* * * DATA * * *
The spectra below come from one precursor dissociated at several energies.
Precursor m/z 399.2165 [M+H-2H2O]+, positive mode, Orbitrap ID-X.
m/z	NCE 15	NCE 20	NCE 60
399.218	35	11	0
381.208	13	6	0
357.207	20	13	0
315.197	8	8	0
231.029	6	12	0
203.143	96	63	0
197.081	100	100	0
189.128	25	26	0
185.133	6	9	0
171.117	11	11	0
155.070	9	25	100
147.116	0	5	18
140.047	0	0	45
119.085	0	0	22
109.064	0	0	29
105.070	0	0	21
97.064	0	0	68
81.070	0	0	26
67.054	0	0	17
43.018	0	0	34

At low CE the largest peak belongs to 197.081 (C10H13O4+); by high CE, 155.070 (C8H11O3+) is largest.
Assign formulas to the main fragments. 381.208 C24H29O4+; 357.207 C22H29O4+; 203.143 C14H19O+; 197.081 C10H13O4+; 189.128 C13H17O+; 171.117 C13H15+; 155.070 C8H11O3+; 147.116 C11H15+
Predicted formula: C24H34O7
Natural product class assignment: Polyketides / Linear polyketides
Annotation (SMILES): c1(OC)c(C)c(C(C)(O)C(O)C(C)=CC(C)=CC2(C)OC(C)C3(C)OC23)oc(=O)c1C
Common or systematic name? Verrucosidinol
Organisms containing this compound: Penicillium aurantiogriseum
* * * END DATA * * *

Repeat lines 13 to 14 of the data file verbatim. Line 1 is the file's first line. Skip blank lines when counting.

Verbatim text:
171.117	11	11	0
155.070	9	25	100